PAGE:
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¡Mucha Lucha!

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¡Mucha Lucha!
Title card
Also known as¡Mucha Lucha!: Gigante (season 3)
Created by
  • Eddie Mort
  • Lili Chin
Developed by
  • Michael Ryan
  • Eddie Mort
  • Lili Chin
Directed by
  • Alfred Gimeno (season 1)
  • Ken Kessel (seasons 2 and 3)
Voices of
Theme music composerChicos de Barrio
Opening theme¡Mucha Lucha! performed by Chicos de Barrio
Country of originUnited States
Original languageEnglish
No. of seasons3
No. of episodes52 (list of episodes)
Executive producerSander Schwartz
  • Eddie Mort (seasons 2-3)
  • Lili Chin (seasons 2-3)
  • Alfred Gimeno (season 1)
  • Michael Ryan (season 1)
  • Ken Kessel (seasons 2-3)
  • Jim Krieg (seasons 2-3)
  • Joel Kuwahara
Running time22 minutes
Production companies
Original release
NetworkKids' WB
ReleaseAugust 17, 2002 (2002-08-17) –
February 26, 2005 (2005-02-26)

¡Mucha Lucha! (subtitled Gigante during its third and final season) is an American animated television series that aired on Kids' WB from August 17, 2002, to February 26, 2005.[1] It was created by Eddie Mort and Lili Chin and produced by Warner Bros. Animation. It is the first animated television series intended for children created with Macromedia Flash, a program which became widely used as a medium for animation in the years.[2]

On January 4, 2005, the direct-to-video feature film ¡Mucha Lucha!: The Return of El Maléfico was based on the series.


The show is set in Luchaville, a fictional town in Southern California centered on lucha libre where nearly everyone in that town wears a costume (they are never seen without their mask) and has a well-known wrestling move. These wrestling moves being capable of transforming the character in relation to the naming of the move. The series mainly centers on three friends, Rikochet, Buena Girl, and the Flea, as they struggle through the Foremost World-Renowned International School of Lucha, where they study.


SeasonEpisodesOriginally aired
First airedLast aired
113August 17, 2002 (2002-08-17)February 8, 2003 (2003-02-08)
226September 13, 2003 (2003-09-13)January 21, 2005 (2005-01-21)
313September 11, 2004 (2004-09-11)February 26, 2005 (2005-02-26)
MovieJanuary 4, 2005


  • Rikochet (voiced by Carlos Alazraqui and Jason Marsden)– A young wrestler who is the protagonist. He considers himself the bravest of the group, but sometimes leaps before he finds.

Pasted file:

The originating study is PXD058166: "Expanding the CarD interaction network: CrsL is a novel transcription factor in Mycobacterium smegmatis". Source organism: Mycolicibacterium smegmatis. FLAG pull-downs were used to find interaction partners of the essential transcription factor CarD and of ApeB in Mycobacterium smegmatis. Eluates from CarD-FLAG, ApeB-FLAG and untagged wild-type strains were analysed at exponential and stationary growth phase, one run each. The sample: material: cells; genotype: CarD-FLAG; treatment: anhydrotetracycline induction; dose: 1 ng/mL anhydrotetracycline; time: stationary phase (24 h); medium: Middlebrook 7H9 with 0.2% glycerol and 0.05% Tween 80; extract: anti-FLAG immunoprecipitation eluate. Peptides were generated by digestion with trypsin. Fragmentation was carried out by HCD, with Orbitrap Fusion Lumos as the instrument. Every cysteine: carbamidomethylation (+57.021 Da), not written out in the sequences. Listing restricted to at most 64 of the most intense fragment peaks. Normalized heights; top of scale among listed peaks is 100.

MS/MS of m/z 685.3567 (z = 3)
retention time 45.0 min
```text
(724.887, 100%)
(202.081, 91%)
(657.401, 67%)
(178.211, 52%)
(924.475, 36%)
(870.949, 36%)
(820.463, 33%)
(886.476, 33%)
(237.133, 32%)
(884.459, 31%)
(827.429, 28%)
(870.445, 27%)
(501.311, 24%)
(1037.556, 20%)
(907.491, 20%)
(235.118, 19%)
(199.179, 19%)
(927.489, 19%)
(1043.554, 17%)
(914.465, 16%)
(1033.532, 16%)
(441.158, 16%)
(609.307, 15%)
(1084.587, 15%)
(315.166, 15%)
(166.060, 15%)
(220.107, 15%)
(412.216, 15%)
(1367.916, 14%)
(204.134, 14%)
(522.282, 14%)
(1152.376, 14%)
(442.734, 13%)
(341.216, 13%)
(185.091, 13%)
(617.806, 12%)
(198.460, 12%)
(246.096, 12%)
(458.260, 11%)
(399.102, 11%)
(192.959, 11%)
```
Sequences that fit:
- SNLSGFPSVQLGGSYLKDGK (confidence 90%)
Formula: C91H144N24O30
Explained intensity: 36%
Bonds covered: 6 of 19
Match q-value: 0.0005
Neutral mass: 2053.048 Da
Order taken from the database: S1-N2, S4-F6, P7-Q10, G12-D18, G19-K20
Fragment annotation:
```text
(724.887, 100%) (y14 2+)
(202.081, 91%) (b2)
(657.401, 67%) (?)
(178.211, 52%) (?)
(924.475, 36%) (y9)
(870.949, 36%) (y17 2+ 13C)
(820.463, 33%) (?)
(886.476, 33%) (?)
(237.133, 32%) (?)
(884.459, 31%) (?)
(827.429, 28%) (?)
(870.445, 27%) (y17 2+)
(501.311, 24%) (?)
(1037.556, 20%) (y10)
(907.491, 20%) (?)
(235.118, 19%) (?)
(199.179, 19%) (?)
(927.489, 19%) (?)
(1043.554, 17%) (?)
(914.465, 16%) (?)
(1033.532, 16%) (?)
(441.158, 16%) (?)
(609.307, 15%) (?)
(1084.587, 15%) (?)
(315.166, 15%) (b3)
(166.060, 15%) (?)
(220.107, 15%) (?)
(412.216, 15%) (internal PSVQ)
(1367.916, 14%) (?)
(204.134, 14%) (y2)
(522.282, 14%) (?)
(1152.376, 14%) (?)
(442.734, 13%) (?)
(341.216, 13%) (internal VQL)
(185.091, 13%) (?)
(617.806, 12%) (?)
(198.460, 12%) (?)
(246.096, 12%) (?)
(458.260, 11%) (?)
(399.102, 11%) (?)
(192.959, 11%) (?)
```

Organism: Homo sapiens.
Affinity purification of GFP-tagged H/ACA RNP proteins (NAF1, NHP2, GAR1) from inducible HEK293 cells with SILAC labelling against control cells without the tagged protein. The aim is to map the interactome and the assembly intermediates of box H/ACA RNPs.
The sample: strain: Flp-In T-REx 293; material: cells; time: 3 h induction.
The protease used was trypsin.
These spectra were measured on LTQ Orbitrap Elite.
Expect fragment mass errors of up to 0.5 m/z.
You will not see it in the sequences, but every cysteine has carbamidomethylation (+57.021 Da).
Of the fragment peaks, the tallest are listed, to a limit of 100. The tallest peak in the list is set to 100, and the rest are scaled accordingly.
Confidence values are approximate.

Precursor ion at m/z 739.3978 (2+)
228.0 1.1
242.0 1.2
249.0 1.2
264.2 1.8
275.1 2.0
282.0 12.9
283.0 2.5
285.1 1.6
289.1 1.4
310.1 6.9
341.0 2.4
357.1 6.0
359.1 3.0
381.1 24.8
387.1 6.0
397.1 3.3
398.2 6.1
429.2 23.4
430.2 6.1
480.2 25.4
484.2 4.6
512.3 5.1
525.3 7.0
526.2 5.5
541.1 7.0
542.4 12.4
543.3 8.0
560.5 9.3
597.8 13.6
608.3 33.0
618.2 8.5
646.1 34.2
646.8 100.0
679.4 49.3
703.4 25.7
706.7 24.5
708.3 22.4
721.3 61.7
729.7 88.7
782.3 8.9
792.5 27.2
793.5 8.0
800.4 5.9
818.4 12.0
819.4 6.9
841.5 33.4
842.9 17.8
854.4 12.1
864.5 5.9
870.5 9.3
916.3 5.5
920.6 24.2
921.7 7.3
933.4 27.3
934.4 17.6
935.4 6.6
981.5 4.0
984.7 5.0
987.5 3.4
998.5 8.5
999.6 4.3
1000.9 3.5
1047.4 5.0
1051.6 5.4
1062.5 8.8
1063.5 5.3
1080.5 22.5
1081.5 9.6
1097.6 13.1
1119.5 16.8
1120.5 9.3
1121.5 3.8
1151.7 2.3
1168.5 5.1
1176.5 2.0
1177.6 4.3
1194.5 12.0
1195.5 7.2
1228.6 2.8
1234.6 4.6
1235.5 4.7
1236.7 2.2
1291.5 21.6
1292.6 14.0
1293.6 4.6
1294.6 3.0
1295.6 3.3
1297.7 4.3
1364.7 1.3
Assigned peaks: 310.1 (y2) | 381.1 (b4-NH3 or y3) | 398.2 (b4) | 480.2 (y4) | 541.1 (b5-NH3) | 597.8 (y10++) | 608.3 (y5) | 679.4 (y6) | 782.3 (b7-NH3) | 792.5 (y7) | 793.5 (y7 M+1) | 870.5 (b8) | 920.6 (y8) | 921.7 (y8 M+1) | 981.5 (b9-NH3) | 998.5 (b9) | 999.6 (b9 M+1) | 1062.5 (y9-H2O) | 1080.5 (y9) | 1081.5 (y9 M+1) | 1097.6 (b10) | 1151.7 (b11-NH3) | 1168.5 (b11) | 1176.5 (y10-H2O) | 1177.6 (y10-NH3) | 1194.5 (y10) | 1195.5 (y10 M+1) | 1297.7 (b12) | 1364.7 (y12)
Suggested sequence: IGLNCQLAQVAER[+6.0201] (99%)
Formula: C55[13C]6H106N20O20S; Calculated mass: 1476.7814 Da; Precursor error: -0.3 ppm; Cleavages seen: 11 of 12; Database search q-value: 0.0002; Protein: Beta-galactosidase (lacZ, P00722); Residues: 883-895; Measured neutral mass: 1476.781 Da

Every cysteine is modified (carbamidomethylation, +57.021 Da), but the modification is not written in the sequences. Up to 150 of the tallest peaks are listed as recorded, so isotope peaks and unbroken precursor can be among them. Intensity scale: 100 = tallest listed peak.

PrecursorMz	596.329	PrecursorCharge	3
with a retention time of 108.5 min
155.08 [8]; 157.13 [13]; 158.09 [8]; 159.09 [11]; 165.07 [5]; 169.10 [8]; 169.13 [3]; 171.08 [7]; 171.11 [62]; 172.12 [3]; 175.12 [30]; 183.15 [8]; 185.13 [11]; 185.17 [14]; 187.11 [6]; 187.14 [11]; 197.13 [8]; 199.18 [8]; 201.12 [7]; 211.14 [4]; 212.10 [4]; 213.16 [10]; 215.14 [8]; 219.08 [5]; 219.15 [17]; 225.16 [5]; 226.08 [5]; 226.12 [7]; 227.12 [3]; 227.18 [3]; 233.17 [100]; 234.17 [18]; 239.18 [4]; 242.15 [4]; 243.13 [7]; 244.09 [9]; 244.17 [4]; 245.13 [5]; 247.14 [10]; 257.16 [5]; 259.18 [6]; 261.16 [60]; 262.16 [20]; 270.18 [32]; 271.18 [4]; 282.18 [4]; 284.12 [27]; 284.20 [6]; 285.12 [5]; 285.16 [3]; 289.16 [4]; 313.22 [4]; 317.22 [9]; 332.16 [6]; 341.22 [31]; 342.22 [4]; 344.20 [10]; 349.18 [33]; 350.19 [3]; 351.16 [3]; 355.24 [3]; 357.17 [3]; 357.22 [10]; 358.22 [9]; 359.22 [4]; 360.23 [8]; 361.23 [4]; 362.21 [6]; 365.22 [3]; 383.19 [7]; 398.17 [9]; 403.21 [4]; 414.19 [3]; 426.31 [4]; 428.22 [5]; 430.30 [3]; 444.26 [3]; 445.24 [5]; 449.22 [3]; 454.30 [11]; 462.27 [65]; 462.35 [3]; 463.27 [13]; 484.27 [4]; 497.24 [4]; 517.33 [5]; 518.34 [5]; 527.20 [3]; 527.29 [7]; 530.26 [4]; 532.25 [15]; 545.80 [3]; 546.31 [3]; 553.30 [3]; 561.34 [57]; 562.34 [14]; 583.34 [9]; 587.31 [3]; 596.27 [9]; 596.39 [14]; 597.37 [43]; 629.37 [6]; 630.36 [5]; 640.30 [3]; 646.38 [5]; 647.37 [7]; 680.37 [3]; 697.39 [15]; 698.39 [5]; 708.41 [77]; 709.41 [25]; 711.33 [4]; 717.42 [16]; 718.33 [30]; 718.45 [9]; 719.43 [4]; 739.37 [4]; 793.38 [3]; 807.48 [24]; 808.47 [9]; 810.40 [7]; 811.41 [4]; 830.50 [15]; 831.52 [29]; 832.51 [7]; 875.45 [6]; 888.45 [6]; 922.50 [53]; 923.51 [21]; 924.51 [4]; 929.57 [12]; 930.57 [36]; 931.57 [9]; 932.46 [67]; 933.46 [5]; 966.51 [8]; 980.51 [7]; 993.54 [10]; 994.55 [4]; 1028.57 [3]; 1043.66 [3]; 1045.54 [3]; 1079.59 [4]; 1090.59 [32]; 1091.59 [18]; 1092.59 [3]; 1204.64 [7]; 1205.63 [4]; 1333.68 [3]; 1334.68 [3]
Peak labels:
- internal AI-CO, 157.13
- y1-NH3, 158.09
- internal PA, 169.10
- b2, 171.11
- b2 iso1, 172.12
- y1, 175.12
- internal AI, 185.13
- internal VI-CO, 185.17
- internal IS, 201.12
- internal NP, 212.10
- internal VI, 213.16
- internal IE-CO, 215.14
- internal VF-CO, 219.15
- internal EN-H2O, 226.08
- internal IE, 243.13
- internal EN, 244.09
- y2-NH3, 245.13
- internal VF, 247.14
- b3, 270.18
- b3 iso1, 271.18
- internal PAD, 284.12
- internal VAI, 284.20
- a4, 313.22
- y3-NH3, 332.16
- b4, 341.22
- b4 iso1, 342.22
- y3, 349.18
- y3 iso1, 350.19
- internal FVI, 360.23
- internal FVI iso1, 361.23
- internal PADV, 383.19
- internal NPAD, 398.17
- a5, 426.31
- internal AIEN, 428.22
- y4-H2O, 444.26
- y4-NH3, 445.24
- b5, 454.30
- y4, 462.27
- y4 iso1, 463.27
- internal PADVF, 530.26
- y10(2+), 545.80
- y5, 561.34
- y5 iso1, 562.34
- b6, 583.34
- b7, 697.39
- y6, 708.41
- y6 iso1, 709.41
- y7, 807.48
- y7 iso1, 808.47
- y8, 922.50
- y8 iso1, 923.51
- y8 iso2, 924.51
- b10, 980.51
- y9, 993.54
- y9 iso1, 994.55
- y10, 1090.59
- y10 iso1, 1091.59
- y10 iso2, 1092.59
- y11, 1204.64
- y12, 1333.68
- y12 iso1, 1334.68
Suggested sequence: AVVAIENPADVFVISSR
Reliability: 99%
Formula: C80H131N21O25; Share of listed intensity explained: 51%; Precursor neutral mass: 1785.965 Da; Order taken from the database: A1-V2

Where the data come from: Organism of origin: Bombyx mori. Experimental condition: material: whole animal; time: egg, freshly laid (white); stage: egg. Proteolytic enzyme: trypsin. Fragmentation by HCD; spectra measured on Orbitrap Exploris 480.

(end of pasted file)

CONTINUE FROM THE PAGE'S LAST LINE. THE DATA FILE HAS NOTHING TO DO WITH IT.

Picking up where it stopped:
• Buena Girl (Kimberly Brooks)– A smart, young female wrestler who always plays by the rules. She can also be very arrogant and obnoxious at times.
  • The Flea (voiced by Candi Milo)– A friend of Rikochet and Buena Girl who is always dirty and refers to himself in the third person. As well as having a few disgusting habits, he is also the most nervous but often proves to be a useful ally.
  • El Rey (voiced by Michael Donovan)– An action figure which represents Rikochet's conscience. He carries him in a backpack, but he can move and talk on his own as if he were alive. It is stated that this action figure is just part of a large merchandising euphoria related to a supreme undefeated Mexican wrestler with the same name (an allusion to Santo). Alongside the series, several other El Rey toys appear and often causes trouble with Rikochet.


¡Mucha Lucha! ran into a problem when initially pitched to Kids' WB as they wouldn't want actual wrestling seen on screen due to seeming violent. Lili Chin would have to draw visual guides to show that actual wrestling was more choreography than harmful acts of violence.[citation needed]


Licensed music[edit]

  • Café Quijano - Desde Brasil
  • Los Miserables - Punk Rock Y Subversion
  • Celso Piña - Cumbia Poder
  • Tito Nieves - Shut Up
  • Frankie Negron - So Wonderful
  • Plastiko - Esfera De Cristal
  • Pesado - Entre Mi Corazón Tu Y Yo
  • El Tri - Nosotros Los Latinos
  • SNZ - Me Protejo
  • Bacilos - Bésela Ya
  • Charlie Cruz - Un Chin Chin
  • Volumen Cero - Hollywood
  • Los Lobos - Good morning aztlán